Over the past few years, this customer has given him more and more work and started generating a nice income for him. He focused on this customer because they were the fastest way to success. He and his wife are in escrow on a house and life looked good. The customer even suggested he start his own company - they would go with him.
Then disaster struck. One of the components failed. It was the manufacturer's fault, but the customer needed a scapegoat and terminated all contracts with him and his company. He lost 80% of his income because of something that wasn't his fault. Fortunately, he still has a job, his wife is employed, and he can hopefully start rebuilding a more balanced client base.
Since he was looking at starting his own company, I told him my own horror story of relying too much on one customer, emphasizing that this is an important lesson to be learned by anyone forming a startup. I call it the one-customer syndrome. As tempting as it is to all of us, it must be avoided.
When I formed Syzygy Communications, my first startup, I decided to bootstrap it. I began by doing strategic-level consulting for a number of large networking companies and performing technology evaluations for Venture Capital firms. It was lucrative, fun, and offered me visibility into potential product/service opportunities.
One of my customers was IBM. I had completed an architecture project for them and the manager of the project asked me if I could build the product for them. I put together a team of contractors and we went to work. That project led to another, then another. Within a year, I had 25 people working on IBM projects in different divisions across the country.
With the rapid growth of Syzygy and reliable revenue pouring in, I converted most of the contractors into employees, promising stable income, great benefits, vacations, the rewards of working with a team, and all the things that independent contractors have a hard time getting on their own.
I expanded our office space and staff, bought the best equipment, software, and tools for my team, and put forth the image of a successful company that we deserved. We got a receivables line of credit from a local bank.
The bank had a policy that if a single customer represented more than 50% of the total receivables, they would limit their line with respect to that customer. I ultimately convinced them that each IBM division was a separate entity and each division should be treated as a separate customer, so we didn't have a single customer that represented 50% of our business.
I honestly saw the divisions as separate customers. I had separate contracts with completely different terms and was paid from different places. Knowing the size of IBM and the independence of the divisions, I felt safe. If one division had problems, others would be fine. But in a reality I refused to see, IBM represented nearly 80% of our business.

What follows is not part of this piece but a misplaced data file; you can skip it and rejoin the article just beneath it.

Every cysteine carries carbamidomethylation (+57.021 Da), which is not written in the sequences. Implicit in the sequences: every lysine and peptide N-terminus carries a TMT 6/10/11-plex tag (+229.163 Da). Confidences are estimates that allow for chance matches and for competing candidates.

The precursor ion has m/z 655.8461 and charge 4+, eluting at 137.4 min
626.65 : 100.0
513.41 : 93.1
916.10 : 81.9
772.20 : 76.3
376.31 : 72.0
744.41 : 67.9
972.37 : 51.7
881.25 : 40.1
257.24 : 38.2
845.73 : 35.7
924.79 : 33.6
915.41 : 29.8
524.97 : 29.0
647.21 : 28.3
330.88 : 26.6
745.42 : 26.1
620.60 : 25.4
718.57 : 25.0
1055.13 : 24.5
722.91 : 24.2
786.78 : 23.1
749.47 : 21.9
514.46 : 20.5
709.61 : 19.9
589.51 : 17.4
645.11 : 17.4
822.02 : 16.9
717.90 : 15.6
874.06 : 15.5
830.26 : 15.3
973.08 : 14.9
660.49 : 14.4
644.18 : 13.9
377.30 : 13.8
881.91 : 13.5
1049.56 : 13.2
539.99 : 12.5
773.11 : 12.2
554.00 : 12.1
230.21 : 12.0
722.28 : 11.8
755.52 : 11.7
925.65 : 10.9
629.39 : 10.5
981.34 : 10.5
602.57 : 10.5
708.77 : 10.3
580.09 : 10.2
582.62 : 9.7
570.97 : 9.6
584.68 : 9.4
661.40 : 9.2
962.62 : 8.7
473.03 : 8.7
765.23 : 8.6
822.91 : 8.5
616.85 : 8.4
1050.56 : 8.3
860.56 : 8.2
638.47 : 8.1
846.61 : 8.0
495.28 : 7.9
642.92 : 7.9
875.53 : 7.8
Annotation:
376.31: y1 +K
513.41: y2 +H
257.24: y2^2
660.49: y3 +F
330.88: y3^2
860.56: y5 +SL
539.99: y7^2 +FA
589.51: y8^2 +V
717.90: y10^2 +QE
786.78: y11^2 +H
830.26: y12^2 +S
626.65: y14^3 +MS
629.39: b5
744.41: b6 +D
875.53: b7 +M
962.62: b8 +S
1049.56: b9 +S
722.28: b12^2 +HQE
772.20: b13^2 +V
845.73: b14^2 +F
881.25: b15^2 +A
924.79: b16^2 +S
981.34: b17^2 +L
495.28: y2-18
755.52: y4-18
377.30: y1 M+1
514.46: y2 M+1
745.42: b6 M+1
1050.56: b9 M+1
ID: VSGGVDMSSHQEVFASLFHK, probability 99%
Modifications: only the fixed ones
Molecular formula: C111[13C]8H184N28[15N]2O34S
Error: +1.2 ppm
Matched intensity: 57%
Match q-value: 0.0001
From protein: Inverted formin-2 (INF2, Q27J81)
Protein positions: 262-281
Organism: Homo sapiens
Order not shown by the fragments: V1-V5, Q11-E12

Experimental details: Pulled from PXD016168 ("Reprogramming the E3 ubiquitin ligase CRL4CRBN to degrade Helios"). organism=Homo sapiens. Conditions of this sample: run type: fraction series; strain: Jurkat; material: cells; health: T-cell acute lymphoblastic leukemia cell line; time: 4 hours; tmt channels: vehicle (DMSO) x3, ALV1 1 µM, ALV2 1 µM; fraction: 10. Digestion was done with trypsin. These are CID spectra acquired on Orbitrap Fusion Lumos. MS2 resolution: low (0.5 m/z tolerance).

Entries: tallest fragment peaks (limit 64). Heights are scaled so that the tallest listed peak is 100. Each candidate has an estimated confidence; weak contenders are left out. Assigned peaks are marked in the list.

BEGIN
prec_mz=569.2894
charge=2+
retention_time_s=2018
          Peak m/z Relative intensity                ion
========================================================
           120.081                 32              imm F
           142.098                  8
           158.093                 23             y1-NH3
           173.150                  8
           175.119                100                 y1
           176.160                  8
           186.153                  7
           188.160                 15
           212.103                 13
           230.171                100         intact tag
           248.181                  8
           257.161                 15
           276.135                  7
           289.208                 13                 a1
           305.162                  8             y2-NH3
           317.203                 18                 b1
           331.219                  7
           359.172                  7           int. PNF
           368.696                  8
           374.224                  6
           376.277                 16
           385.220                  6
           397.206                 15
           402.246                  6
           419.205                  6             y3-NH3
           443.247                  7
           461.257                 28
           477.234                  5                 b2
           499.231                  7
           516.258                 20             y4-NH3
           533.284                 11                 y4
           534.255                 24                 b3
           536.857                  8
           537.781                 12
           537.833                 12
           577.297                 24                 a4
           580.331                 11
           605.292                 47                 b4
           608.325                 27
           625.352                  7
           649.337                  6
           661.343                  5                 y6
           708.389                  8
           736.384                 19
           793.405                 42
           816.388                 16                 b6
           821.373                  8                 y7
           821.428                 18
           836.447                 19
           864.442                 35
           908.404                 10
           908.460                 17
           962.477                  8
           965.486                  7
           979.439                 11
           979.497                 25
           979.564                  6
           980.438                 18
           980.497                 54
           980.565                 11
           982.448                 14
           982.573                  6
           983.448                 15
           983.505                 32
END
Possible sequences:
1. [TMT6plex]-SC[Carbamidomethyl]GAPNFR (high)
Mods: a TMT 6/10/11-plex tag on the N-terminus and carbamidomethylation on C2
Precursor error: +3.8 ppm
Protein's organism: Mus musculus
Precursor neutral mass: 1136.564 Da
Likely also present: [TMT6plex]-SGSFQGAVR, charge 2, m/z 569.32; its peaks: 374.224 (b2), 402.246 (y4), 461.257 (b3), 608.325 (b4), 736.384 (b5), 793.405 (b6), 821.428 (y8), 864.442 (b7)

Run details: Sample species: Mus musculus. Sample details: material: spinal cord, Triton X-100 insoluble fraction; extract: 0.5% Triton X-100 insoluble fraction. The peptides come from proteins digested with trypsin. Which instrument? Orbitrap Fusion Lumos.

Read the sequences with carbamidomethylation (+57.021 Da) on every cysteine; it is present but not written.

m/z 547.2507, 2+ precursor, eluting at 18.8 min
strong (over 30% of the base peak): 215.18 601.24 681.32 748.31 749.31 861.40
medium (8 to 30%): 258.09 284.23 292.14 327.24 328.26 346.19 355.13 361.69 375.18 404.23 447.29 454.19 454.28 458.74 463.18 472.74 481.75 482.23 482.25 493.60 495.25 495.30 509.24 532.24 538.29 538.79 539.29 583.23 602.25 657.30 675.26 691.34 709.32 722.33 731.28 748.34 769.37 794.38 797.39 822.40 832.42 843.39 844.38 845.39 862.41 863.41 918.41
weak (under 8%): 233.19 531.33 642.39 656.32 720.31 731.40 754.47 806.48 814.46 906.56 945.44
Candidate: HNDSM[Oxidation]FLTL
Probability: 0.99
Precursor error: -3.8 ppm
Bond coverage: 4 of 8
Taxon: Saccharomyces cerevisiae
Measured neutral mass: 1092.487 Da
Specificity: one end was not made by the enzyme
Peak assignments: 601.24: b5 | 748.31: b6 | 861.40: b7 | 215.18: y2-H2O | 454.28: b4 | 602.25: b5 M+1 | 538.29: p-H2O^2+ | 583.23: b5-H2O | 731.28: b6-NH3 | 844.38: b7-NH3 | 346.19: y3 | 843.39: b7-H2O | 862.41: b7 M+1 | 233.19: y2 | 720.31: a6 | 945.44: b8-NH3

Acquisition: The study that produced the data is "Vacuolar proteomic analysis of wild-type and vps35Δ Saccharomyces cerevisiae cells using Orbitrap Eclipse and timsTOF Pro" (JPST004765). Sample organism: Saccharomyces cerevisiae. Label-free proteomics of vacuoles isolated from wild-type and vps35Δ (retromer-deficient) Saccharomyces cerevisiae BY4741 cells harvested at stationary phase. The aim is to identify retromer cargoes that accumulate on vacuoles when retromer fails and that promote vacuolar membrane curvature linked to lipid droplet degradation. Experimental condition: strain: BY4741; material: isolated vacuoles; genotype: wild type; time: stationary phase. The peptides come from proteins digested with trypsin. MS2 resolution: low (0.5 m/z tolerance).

As you can probably guess, in the midst of a minor recession, IBM had a reorganization. Corporate dictated that all outside contractors had to go. Within a few months, we had zero business from IBM.
We scrambled to replace the projects with work from new customers, but our dedication or perhaps addiction to IBM had enabled us to ignore other opportunities. We had to start almost from scratch. And closing new sales takes time.
Of course at that point, we had the overhead associated with nice offices and thirty employees. We drew on our line of credit, hoping to bridge to our new contracts. It looked like we were almost there. Unfortunately, because of this same minor recession, our bank was acquired by a foreign bank who decided to get out of what they considered the risky high tech industry. They called our line - demanded immediate repayment. Syzygy was in trouble.
For me personally, this was a complete disaster. My integrity was on the line. Most of my team had given up their own businesses because they had faith in me and in the future of Syzygy. My team was my family. And now, the situation dictated that I had to layoff the majority of them. It was difficult for them and humiliating for me, but I learned a lesson.
We reduced the size of the company to ten people and started rebuilding. We never again allowed ourselves to become dependent on one customer for our survival.
Ultimately, we rehired most of the people we'd laid off. Syzygy became one of Red Herring's top ten companies to watch, as we developed a world-changing technology that should have made us rich. But that's another story (which is chronicled in The Silicon Lathe).
Bottom line? Bootstrapping a company is hard. It's easiest if you have customers who can pay your way. But the one-customer syndrome can be fatal. I gave an example of financial dependence. But even if you can avoid financial dependence, that one customer can demand too many of your resources. What seems to be focus on this customer's needs can prevent you from building the best product/service. Tunnel vision may cause you to miss the market altogether because your view is so narrow.
So, for multiple reasons, avoid the one-customer syndrome at all cost.